Follow Up to an Ethical Question Regarding the Bounty Bar

"Bounty-Wrapper-Small" by Source. Licensed under Fair use via Wikipedia
“Bounty-Wrapper-Small” by Source. Licensed under Fair use via Wikipedia

In keeping with the chocolate theme today, some time ago, I asked you, dear readers, about whether I should talk to the managers a my local grocery store about the price difference between the Polish and British Bounty bars for sale. The yeses won by one vote, so I followed up today.

They told me I need to go to the corporate offices.

Of course.

I am not going to bother.

Here is why.  When shopping at the other stores in this chain, I noticed that they only sell the British version of the Bounty bar now instead of both.  So obviously, the public figured out the cheaper Polish version provided the most value for money.  Meanwhile, the chain is stuck with this inventory of more expensive Bounty bars that they have to offload.  My store just happens to have a few left.

So Chicago area consumers are pretty smart and do not need my advocacy, at least when it comes to food.

12 thoughts on “Follow Up to an Ethical Question Regarding the Bounty Bar

  1. I think you hit on the correct reason when you mentioned the “less costly” British version of the item; any (American) business will switch to the cheaper product to use. You can bet they’ll make more on them than on the other. Their decisions are based, first, on profit line figures, then consumer demand as it affects that bottom line…. even if it means taking money from American businesses.

    I saw a cool quote today, & thought of you… I think you’ll like it….

    “After decades of “Masterpiece Theater” decline, deferent workers cheering dim royals, and legions of garden fetishists whose idea of fun was a gentle discussion of acidity levels in the topsoil, the class system is finally getting shaken up. There are happier consequences of this than violence, of course, but the hooligan revival is at least a reminder that there’s now no shortage of Britons successful enough to deserve beating up and plenty of others self-confident enough to do it.” — Andrew Sullivan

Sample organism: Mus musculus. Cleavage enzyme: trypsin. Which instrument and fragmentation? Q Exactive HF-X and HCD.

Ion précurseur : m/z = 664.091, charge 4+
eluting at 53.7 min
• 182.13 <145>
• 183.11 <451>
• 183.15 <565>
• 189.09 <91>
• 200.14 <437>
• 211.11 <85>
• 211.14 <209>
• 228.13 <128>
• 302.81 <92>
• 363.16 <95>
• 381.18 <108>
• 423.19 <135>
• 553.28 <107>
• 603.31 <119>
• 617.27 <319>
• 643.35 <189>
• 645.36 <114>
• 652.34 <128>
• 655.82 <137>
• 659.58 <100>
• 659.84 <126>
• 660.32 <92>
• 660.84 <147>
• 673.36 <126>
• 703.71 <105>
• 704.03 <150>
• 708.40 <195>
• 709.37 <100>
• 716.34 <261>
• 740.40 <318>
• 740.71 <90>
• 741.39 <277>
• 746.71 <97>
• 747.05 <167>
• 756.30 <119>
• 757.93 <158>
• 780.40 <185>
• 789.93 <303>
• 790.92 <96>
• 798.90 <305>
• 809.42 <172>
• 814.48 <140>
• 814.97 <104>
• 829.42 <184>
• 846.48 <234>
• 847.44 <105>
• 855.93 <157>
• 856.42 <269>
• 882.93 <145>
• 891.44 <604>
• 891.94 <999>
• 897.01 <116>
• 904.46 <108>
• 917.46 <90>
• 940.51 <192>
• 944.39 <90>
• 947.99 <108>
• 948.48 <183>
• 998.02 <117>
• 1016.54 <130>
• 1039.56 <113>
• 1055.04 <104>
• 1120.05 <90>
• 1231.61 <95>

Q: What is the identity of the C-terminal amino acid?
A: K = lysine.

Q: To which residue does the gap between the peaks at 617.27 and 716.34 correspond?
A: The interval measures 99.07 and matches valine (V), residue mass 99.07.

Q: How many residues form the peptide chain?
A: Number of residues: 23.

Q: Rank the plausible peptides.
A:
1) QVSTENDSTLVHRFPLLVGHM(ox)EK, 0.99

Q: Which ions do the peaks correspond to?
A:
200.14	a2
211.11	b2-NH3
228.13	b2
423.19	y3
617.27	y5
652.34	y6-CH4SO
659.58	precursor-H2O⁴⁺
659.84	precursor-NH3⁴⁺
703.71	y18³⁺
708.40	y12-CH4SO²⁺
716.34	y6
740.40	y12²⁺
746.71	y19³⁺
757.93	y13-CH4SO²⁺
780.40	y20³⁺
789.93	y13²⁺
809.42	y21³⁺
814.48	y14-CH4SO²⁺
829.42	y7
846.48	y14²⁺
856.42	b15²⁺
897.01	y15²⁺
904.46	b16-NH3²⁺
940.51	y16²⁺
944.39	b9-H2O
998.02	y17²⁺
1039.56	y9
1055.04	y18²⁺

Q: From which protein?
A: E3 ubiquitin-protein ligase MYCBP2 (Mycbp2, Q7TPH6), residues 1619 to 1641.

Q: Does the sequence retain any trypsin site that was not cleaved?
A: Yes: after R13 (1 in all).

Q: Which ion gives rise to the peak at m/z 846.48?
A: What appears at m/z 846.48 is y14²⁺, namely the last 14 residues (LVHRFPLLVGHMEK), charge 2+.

1. I am wondering something about the wholesalers. I am betting that the candy is coming from two separate distributors. It could be that the grocery stores are making the same profit margins on both bars, but the wholesale prices are higher. After all, the Chicago area has the highest concentrated Polish population outside of Poland. Factor in the other central and eastern Europeans in the area, we are talking about a higher demand which means being able to negotiate a lower cost for the imported food. So even though the Polish bars were cheaper than the British bars, I bet they weren’t making any more money off the British ones.

      I am also betting the grocery store is banking on the Bounty bars being labeled as British to their being able to shift the rest of their stock.

      Liked by 1 person

      1. There you go; they’ll figure out a way to maximize the bottom line one way or another… They’ll call it adapting to market trends; I call it shifty… a common trait amongst the weasel family…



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